Back in the old days, if you invented a food product, you really didn’t have a whole lot of opportunity to get the word out there. You might have invented the best kind of mayonnaise or improved upon sliced bread, but if a major food manufacturer came along, you were relegated to regional success at best. Now, thanks to the internet, you can find a customer base for just about anything delicious.
Or, if you want to go a shorter route, you could try to make it on Shark Tank. Food products have been surprisingly popular on this CBS investment show, ranging from mail-order frozen pizza slices to energy bars made out of ground-up crickets. We’ve rounded out some of the most delicious—and successful—Shark Tank deals. Try not to drool on your screen.
The idea of a ball of bagel dough wrapped around cream cheese may sound a little strange to some, but to the rest of us, it sounds freaking delicious. In Season 6, shark Lori Grenier inked a deal with Bantam Bagels founders Nick and Elyse Oleksak to bring the mini-bagel revolution to a broader audience. Since then, the New York-based shop has expanded into hundreds of Starbucks locations on the East Coast, and perhaps notably, was crowned by Oprah as one of her favorite things of 2014.
Miniaturizing food is a guaranteed way to start a trend, but who would’ve thought that popcorn needed an update? The folks at Pipcorn, that’s who. The brother and sister duo of Jen and Jeff Martin appeared on Shark Tank in Season 6, and quickly scored a deal with shark Barbara Corcoran. Just three months after the show, the duo had raised their sales from just $200,000 to over $1.5 million. In fact, it was so popular that after the show aired, the company experienced supply issues and back-ordering issues. Perhaps they should have figured that mini popcorn that doesn’t get stuck in your teeth and tastes like truffle would have been wildly popular.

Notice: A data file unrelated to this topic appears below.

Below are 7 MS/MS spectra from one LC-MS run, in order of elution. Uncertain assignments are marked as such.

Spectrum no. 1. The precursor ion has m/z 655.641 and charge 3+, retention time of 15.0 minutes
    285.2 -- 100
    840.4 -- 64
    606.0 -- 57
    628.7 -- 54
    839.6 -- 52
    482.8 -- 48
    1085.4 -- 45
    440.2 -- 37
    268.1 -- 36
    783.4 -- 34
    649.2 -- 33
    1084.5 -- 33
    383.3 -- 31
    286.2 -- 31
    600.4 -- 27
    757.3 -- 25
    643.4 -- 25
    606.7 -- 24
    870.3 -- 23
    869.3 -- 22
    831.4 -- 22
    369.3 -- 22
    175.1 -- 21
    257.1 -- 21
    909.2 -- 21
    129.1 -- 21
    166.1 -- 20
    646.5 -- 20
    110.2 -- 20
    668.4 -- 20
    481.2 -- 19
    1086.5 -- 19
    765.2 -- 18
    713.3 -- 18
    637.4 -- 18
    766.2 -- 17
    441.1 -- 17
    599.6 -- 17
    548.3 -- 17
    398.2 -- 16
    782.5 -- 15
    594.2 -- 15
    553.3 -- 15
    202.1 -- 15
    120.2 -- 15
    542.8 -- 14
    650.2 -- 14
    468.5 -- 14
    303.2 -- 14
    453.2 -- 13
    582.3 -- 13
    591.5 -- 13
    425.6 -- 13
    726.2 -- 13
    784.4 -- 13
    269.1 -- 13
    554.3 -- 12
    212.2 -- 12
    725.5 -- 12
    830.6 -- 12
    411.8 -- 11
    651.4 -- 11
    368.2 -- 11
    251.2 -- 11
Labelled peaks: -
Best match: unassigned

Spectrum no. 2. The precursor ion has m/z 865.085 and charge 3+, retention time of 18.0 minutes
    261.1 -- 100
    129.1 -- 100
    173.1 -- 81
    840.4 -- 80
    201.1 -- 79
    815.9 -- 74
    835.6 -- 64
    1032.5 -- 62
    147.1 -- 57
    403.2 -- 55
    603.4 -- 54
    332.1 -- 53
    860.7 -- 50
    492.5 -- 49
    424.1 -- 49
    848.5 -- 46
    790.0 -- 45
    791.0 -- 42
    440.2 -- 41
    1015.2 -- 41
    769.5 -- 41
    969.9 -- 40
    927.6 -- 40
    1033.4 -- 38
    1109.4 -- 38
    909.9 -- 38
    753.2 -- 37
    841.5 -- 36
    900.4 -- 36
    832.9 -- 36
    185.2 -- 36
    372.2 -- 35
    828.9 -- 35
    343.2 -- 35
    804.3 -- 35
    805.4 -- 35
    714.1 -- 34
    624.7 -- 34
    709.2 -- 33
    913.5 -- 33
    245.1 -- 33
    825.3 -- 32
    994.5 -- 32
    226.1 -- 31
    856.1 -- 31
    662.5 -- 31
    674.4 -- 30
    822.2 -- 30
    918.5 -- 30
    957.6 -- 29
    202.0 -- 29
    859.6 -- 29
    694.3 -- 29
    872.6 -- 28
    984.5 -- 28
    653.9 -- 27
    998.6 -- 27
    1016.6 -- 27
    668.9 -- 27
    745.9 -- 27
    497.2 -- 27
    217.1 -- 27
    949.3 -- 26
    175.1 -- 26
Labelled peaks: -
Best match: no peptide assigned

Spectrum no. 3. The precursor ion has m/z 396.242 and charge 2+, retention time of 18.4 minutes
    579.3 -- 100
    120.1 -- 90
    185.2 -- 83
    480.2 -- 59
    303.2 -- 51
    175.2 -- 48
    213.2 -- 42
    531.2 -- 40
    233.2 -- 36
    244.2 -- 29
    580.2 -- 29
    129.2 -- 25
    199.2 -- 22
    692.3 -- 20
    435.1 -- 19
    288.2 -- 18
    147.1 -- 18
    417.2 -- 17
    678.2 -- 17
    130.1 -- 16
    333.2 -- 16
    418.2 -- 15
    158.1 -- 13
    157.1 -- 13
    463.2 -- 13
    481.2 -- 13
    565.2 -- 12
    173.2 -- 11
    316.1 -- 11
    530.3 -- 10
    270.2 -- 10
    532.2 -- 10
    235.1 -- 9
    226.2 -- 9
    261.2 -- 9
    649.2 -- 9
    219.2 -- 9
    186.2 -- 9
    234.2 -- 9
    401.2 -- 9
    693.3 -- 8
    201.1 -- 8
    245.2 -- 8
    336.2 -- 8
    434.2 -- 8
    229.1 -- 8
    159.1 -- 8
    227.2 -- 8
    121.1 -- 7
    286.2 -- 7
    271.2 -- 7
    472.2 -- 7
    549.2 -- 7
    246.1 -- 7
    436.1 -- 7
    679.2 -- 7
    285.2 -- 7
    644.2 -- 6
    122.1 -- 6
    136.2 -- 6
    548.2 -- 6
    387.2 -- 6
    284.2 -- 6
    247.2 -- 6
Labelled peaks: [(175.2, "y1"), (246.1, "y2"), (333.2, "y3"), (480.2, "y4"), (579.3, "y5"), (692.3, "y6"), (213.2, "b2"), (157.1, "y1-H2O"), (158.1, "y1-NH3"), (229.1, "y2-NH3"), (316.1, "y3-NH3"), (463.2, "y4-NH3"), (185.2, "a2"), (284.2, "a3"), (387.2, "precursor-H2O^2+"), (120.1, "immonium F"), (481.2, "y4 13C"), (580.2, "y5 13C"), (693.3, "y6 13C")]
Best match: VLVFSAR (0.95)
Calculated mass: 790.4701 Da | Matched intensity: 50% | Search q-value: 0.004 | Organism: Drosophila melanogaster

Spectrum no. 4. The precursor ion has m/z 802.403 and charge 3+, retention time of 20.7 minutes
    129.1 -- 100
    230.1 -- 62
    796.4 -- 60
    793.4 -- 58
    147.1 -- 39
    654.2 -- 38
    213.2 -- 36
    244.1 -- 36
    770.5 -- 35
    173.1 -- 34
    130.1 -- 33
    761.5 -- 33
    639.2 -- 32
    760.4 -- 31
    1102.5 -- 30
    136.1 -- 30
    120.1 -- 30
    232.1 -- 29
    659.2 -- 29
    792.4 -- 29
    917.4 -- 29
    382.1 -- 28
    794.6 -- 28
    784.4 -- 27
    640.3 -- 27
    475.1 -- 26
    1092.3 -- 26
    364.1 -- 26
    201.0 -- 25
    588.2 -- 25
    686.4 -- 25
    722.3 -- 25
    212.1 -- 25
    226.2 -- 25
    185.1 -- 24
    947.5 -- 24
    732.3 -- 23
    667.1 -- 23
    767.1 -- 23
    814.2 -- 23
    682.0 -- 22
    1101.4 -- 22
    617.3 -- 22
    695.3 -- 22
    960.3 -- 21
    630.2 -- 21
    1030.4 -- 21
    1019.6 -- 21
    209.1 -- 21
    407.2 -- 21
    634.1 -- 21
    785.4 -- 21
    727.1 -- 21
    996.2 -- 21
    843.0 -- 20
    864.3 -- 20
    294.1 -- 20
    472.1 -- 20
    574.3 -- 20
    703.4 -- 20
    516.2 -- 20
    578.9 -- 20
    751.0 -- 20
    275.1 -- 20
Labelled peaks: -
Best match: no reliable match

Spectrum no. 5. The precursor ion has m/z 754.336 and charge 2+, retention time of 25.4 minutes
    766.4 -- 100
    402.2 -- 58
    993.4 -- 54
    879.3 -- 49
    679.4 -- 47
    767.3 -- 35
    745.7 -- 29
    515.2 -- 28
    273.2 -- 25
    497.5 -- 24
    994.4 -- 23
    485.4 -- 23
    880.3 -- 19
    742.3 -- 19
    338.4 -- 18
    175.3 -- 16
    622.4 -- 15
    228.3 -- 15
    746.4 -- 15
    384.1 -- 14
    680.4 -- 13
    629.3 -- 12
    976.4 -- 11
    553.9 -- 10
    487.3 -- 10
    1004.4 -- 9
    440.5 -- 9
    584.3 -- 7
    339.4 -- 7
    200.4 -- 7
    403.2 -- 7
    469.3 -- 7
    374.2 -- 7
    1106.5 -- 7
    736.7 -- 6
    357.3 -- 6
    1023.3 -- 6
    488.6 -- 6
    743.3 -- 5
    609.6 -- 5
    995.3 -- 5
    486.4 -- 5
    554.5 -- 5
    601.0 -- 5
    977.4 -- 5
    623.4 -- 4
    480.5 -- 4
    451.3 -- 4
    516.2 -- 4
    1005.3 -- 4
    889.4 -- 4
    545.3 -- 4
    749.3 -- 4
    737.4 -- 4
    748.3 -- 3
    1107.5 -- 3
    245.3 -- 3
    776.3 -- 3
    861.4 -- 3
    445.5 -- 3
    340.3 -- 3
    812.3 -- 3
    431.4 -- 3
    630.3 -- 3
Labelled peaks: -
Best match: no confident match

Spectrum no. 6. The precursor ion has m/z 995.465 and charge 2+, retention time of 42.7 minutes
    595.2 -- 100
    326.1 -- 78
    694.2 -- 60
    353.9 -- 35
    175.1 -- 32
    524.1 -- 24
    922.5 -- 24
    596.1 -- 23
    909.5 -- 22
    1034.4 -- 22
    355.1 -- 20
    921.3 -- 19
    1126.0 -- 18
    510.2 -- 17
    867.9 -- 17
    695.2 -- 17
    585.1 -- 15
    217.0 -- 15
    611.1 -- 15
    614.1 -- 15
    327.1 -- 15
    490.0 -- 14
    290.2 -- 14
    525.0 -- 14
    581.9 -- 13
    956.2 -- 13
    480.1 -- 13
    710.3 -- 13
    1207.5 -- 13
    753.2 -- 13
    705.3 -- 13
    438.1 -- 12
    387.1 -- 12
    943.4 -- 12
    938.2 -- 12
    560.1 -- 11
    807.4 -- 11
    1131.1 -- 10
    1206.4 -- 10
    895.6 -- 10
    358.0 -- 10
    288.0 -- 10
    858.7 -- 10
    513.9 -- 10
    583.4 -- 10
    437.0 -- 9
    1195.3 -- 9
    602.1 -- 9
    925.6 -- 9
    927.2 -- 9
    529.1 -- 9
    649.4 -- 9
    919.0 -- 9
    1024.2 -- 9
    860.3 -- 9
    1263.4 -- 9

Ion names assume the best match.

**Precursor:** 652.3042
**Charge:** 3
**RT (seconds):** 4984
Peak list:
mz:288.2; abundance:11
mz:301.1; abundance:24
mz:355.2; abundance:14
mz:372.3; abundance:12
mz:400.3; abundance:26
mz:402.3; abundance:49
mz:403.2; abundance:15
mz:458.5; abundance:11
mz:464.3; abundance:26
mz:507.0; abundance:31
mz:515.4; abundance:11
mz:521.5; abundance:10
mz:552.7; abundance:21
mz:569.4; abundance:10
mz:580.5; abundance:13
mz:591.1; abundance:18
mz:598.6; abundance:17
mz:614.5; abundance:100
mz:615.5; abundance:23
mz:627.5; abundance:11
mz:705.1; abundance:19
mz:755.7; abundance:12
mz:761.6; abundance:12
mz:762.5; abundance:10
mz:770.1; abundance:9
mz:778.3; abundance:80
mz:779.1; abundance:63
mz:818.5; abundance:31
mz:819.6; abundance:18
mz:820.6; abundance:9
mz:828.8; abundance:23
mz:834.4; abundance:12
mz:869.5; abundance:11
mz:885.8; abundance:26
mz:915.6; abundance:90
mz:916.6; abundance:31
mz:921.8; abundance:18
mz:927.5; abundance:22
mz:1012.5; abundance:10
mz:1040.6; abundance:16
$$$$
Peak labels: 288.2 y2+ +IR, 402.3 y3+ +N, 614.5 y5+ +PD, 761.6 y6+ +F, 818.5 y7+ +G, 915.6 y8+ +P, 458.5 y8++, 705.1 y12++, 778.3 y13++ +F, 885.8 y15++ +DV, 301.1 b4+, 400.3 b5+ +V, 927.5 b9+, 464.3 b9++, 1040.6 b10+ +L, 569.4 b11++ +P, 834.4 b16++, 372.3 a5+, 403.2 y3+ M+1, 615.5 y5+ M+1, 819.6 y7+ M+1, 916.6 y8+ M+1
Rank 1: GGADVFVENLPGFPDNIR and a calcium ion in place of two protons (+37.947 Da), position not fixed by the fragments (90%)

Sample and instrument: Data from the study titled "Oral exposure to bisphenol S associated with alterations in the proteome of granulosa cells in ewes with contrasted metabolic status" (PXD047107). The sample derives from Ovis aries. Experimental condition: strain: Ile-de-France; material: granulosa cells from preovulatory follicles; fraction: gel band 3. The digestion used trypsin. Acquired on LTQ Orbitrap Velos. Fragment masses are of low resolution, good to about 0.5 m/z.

Wicked Good Cupcakes
Cupcakes in a jar are a pretty new concept, and Wicked Good Cupcakes has certainly refined the idea. Investor Kevin O’Leary (aka “Mr. Wonderful) recouped his $75,000 investment in the company in just 74 days, and the business saw more than a quarter-million dollars in sales in the week following the airing of their Shark Tank episode. This mail order business, which offers jarred cupcakes in decadent flavors ranging from traditional vanilla to a Mr. Wonderful-inspired cookie butter concoction, is a good one to add to the Christmas shopping list.
The investors on Shark Tank love an online, mail-order business, and eCreamery is perhaps one of the most unique. Despite that fact, the company didn’t actually get a deal from one of the investors on the dais. Still, the Shark Tank effect is certainly real—eCreamery sold half a million dollars worth of ice cream in just three months after their appearance on the show. It might seem counterintuitive to order ice cream over the internet, but this is 2015, and we’ve definitely got the technology to make it happen. On eCreamery’s website, you can mix and match your perfect pint, or choose from one of their crazy-good combinations, like banana toffee praline crunch or chipotle maple bacon. No wonder they figured it out without a shark.
Three Jerks Jerky
Beef jerky is a superior snack, and the “jerks” behind Three Jerks Jerky managed to both refine this delicious (and arguably healthy) munchie and snag a deal with Shark Tank investor Daymond John. Three Jerks makes their jerky with filet mignon, and is free of gluten, nitrates, and weird preservatives. It’s certainly pricier than the jerky at the gas station, but Three Jerks’ popularity indicates that the premium might just be worth it.
Chapul Cricket Bars
It’s been said that insects are the protein of the future, and the bug lovers at Chapul have gotten a jump-start on the trend. These protein bars are made with cricket flour (a.k.a. ground-up crickets) and attracted a $50,000 investment from forward-thinking billionaire Mark Cuban. Don’t worry—these bars don’t taste like bugs. Rich flavors like matcha and peanut butter-chocolate will make you forget that you’re eating something healthy.
Amy McCarthy is Paste’s Assistant Food Editor. She can’t stop watching Shark Tank.